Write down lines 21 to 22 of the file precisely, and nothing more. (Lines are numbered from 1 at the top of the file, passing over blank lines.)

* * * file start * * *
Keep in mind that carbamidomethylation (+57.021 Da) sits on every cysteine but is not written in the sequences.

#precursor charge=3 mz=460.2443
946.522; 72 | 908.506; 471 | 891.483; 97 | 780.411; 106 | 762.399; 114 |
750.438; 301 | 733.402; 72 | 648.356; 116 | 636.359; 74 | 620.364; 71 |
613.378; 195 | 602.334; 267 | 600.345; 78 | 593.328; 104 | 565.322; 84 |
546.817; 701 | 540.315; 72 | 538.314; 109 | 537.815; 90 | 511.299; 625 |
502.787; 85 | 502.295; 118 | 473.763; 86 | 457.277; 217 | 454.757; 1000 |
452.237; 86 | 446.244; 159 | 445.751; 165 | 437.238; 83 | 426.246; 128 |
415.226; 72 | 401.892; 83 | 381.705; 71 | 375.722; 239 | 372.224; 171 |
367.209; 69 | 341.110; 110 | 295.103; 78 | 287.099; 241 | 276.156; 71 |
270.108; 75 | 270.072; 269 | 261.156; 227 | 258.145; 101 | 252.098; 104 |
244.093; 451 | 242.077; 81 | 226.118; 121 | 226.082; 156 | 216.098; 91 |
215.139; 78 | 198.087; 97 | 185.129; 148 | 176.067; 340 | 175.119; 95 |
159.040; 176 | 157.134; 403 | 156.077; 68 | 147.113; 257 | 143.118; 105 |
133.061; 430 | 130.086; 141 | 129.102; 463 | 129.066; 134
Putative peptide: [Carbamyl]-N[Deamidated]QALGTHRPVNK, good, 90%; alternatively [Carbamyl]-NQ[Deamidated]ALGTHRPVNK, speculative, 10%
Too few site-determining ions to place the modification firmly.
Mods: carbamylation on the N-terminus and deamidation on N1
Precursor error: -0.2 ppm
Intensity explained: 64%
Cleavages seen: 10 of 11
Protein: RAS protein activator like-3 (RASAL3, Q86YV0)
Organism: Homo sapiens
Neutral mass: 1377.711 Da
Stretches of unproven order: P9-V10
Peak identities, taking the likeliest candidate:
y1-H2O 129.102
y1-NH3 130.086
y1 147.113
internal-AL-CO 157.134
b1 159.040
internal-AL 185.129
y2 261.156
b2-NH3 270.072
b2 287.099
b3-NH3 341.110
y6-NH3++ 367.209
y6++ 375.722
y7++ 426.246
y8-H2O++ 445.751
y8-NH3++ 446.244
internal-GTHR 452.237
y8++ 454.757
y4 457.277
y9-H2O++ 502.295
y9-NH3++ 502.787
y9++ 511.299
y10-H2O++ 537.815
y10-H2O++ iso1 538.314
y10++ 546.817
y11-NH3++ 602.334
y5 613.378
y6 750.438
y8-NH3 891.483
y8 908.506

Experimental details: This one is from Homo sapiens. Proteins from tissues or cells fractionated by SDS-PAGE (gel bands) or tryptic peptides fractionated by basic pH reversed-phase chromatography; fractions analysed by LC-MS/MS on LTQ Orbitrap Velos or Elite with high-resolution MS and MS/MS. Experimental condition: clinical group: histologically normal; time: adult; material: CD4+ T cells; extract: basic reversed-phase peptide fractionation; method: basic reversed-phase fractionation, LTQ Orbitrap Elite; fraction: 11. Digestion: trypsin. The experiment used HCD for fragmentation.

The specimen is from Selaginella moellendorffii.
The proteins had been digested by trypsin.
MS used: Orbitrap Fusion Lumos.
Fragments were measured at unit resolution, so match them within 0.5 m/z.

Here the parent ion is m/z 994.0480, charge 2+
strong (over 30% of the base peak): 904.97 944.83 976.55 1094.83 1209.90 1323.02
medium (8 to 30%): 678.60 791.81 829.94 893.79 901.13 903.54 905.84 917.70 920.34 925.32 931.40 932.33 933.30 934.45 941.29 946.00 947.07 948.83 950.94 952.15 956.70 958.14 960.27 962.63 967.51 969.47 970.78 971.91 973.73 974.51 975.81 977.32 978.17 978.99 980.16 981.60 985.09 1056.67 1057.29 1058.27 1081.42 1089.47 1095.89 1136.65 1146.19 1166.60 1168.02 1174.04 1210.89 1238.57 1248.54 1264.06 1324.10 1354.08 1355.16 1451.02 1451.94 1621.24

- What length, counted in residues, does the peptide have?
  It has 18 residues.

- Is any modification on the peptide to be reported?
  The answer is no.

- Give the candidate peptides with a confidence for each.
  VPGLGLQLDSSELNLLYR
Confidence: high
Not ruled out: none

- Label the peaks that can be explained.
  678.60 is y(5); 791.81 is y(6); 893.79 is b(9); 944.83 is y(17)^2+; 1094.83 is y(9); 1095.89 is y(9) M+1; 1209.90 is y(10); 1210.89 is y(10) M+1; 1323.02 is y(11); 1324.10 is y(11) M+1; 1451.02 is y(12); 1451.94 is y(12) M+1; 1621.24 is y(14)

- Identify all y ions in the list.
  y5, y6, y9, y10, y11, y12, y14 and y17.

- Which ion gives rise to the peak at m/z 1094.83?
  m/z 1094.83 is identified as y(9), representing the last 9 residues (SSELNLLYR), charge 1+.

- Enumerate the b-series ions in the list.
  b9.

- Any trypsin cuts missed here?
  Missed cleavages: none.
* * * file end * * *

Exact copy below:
Cleavages seen: 10 of 11
Protein: RAS protein activator like-3 (RASAL3, Q86YV0)